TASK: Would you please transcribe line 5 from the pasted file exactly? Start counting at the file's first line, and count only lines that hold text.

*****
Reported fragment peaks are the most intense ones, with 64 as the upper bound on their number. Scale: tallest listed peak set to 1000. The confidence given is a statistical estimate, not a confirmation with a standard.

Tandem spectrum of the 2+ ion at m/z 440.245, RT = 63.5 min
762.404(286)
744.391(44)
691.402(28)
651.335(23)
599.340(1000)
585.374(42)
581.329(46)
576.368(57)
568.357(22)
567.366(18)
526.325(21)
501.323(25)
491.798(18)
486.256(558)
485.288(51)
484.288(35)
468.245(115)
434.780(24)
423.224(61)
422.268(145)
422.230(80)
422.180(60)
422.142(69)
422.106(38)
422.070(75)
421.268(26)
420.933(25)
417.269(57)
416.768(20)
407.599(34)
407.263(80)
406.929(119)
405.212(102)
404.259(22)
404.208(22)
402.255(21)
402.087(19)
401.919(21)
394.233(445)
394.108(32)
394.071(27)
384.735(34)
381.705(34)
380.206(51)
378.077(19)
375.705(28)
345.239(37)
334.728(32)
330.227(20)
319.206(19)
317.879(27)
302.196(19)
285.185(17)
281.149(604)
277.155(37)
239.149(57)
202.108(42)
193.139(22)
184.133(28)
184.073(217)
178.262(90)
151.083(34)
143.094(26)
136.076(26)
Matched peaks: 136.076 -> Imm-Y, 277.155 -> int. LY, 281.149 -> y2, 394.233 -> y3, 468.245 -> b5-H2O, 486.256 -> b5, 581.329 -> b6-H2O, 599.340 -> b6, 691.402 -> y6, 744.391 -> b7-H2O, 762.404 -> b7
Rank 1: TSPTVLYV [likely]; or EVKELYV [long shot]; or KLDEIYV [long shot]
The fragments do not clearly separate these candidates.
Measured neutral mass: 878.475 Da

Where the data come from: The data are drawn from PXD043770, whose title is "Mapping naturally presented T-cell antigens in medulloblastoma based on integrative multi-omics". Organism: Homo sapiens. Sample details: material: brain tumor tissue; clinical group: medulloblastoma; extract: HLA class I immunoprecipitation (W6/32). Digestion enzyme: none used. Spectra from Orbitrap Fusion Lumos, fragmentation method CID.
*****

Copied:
691.402(28)